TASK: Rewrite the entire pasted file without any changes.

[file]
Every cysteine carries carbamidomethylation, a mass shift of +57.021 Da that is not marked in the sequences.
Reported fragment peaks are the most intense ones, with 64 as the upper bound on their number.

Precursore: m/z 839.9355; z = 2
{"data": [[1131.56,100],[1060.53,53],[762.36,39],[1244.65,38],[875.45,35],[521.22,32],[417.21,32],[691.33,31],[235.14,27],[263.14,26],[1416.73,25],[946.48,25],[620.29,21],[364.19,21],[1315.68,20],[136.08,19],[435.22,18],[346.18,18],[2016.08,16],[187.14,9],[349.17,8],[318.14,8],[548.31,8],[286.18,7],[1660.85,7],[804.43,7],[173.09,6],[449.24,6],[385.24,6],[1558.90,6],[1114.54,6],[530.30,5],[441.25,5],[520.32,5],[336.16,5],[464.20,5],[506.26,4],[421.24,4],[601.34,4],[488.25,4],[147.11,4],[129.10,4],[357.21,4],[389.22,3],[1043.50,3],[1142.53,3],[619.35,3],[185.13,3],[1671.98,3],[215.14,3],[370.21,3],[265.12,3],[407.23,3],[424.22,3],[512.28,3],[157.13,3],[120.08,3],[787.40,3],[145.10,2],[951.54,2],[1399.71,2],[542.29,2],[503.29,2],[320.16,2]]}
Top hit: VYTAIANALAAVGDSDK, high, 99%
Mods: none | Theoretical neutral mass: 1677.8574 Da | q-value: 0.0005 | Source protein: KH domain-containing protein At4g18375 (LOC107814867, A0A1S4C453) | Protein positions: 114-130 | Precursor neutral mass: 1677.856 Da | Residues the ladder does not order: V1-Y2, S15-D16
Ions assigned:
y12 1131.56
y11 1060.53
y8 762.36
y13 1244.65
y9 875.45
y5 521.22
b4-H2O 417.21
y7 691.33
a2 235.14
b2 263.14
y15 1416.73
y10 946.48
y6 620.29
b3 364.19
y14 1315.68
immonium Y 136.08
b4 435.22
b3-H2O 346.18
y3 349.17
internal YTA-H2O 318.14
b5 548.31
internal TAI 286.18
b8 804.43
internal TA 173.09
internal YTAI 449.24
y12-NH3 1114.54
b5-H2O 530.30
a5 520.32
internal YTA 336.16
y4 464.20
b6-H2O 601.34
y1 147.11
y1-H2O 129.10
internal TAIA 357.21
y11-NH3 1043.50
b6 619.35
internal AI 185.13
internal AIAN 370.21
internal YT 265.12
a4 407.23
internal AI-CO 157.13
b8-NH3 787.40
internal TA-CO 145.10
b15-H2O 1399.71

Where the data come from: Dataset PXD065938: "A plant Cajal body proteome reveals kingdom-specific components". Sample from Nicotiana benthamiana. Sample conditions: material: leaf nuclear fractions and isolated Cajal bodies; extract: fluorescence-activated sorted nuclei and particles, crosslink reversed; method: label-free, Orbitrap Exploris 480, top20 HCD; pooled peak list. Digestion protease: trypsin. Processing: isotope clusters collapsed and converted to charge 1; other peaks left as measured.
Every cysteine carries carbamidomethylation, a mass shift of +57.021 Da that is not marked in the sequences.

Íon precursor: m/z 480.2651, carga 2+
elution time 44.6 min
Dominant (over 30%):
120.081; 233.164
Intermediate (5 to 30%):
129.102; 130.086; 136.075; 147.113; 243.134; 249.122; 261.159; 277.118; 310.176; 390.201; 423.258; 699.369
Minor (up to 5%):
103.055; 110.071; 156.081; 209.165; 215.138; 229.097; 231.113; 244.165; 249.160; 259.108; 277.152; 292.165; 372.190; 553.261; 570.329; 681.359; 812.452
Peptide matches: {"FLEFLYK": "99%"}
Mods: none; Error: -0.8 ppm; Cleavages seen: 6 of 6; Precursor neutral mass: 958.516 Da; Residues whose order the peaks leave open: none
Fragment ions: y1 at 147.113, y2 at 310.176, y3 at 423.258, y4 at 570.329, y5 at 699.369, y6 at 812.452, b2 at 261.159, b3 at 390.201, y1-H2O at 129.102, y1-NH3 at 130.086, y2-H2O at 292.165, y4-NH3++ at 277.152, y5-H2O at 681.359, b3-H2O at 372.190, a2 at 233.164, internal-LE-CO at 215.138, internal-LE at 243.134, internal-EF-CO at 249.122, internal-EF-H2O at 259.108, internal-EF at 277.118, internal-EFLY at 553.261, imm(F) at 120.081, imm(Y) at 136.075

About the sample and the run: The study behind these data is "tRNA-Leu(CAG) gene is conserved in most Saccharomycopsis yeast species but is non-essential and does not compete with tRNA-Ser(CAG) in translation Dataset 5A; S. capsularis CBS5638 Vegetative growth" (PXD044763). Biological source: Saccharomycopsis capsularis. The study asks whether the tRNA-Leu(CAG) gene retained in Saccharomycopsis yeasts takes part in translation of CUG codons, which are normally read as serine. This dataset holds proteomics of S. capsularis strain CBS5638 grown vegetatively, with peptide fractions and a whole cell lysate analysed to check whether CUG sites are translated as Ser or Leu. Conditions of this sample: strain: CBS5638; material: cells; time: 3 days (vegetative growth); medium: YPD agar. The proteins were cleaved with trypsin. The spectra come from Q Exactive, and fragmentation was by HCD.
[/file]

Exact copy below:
Every cysteine carries carbamidomethylation, a mass shift of +57.021 Da that is not marked in the sequences.
Reported fragment peaks are the most intense ones, with 64 as the upper bound on their number.

Precursore: m/z 839.9355; z = 2
{"data": [[1131.56,100],[1060.53,53],[762.36,39],[1244.65,38],[875.45,35],[521.22,32],[417.21,32],[691.33,31],[235.14,27],[263.14,26],[1416.73,25],[946.48,25],[620.29,21],[364.19,21],[1315.68,20],[136.08,19],[435.22,18],[346.18,18],[2016.08,16],[187.14,9],[349.17,8],[318.14,8],[548.31,8],[286.18,7],[1660.85,7],[804.43,7],[173.09,6],[449.24,6],[385.24,6],[1558.90,6],[1114.54,6],[530.30,5],[441.25,5],[520.32,5],[336.16,5],[464.20,5],[506.26,4],[421.24,4],[601.34,4],[488.25,4],[147.11,4],[129.10,4],[357.21,4],[389.22,3],[1043.50,3],[1142.53,3],[619.35,3],[185.13,3],[1671.98,3],[215.14,3],[370.21,3],[265.12,3],[407.23,3],[424.22,3],[512.28,3],[157.13,3],[120.08,3],[787.40,3],[145.10,2],[951.54,2],[1399.71,2],[542.29,2],[503.29,2],[320.16,2]]}
Top hit: VYTAIANALAAVGDSDK, high, 99%
Mods: none | Theoretical neutral mass: 1677.8574 Da | q-value: 0.0005 | Source protein: KH domain-containing protein At4g18375 (LOC107814867, A0A1S4C453) | Protein positions: 114-130 | Precursor neutral mass: 1677.856 Da | Residues the ladder does not order: V1-Y2, S15-D16
Ions assigned:
y12 1131.56
y11 1060.53
y8 762.36
y13 1244.65
y9 875.45
y5 521.22
b4-H2O 417.21
y7 691.33
a2 235.14
b2 263.14
y15 1416.73
y10 946.48
y6 620.29
b3 364.19
y14 1315.68
immonium Y 136.08
b4 435.22
b3-H2O 346.18
y3 349.17
internal YTA-H2O 318.14
b5 548.31
internal TAI 286.18
b8 804.43
internal TA 173.09
internal YTAI 449.24
y12-NH3 1114.54
b5-H2O 530.30
a5 520.32
internal YTA 336.16
y4 464.20
b6-H2O 601.34
y1 147.11
y1-H2O 129.10
internal TAIA 357.21
y11-NH3 1043.50
b6 619.35
internal AI 185.13
internal AIAN 370.21
internal YT 265.12
a4 407.23
internal AI-CO 157.13
b8-NH3 787.40
internal TA-CO 145.10
b15-H2O 1399.71

Where the data come from: Dataset PXD065938: "A plant Cajal body proteome reveals kingdom-specific components". Sample from Nicotiana benthamiana. Sample conditions: material: leaf nuclear fractions and isolated Cajal bodies; extract: fluorescence-activated sorted nuclei and particles, crosslink reversed; method: label-free, Orbitrap Exploris 480, top20 HCD; pooled peak list. Digestion protease: trypsin. Processing: isotope clusters collapsed and converted to charge 1; other peaks left as measured.
Every cysteine carries carbamidomethylation, a mass shift of +57.021 Da that is not marked in the sequences.

Íon precursor: m/z 480.2651, carga 2+
elution time 44.6 min
Dominant (over 30%):
120.081; 233.164
Intermediate (5 to 30%):
129.102; 130.086; 136.075; 147.113; 243.134; 249.122; 261.159; 277.118; 310.176; 390.201; 423.258; 699.369
Minor (up to 5%):
103.055; 110.071; 156.081; 209.165; 215.138; 229.097; 231.113; 244.165; 249.160; 259.108; 277.152; 292.165; 372.190; 553.261; 570.329; 681.359; 812.452
Peptide matches: {"FLEFLYK": "99%"}
Mods: none; Error: -0.8 ppm; Cleavages seen: 6 of 6; Precursor neutral mass: 958.516 Da; Residues whose order the peaks leave open: none
Fragment ions: y1 at 147.113, y2 at 310.176, y3 at 423.258, y4 at 570.329, y5 at 699.369, y6 at 812.452, b2 at 261.159, b3 at 390.201, y1-H2O at 129.102, y1-NH3 at 130.086, y2-H2O at 292.165, y4-NH3++ at 277.152, y5-H2O at 681.359, b3-H2O at 372.190, a2 at 233.164, internal-LE-CO at 215.138, internal-LE at 243.134, internal-EF-CO at 249.122, internal-EF-H2O at 259.108, internal-EF at 277.118, internal-EFLY at 553.261, imm(F) at 120.081, imm(Y) at 136.075

About the sample and the run: The study behind these data is "tRNA-Leu(CAG) gene is conserved in most Saccharomycopsis yeast species but is non-essential and does not compete with tRNA-Ser(CAG) in translation Dataset 5A; S. capsularis CBS5638 Vegetative growth" (PXD044763). Biological source: Saccharomycopsis capsularis. The study asks whether the tRNA-Leu(CAG) gene retained in Saccharomycopsis yeasts takes part in translation of CUG codons, which are normally read as serine. This dataset holds proteomics of S. capsularis strain CBS5638 grown vegetatively, with peptide fractions and a whole cell lysate analysed to check whether CUG sites are translated as Ser or Leu. Conditions of this sample: strain: CBS5638; material: cells; time: 3 days (vegetative growth); medium: YPD agar. The proteins were cleaved with trypsin. The spectra come from Q Exactive, and fragmentation was by HCD.